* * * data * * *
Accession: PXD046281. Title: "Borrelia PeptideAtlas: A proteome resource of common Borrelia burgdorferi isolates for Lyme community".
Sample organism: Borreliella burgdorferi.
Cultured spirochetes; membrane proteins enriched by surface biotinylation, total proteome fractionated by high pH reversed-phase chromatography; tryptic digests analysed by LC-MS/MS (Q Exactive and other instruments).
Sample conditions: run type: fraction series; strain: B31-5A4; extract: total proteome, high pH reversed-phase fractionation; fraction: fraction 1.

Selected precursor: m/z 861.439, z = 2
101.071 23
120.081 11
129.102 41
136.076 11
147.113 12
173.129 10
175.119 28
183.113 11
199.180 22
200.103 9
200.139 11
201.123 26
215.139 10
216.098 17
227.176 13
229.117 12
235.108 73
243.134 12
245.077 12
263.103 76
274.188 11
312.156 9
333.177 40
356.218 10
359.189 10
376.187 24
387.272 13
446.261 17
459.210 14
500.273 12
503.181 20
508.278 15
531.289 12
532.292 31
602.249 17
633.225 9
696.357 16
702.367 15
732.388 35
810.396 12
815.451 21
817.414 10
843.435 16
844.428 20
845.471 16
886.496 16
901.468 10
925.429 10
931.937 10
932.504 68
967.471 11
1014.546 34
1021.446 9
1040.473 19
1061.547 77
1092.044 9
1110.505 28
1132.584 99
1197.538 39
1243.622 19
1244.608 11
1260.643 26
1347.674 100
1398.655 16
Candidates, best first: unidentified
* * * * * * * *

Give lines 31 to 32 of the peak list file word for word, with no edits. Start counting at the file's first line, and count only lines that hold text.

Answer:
376.187 24
387.272 13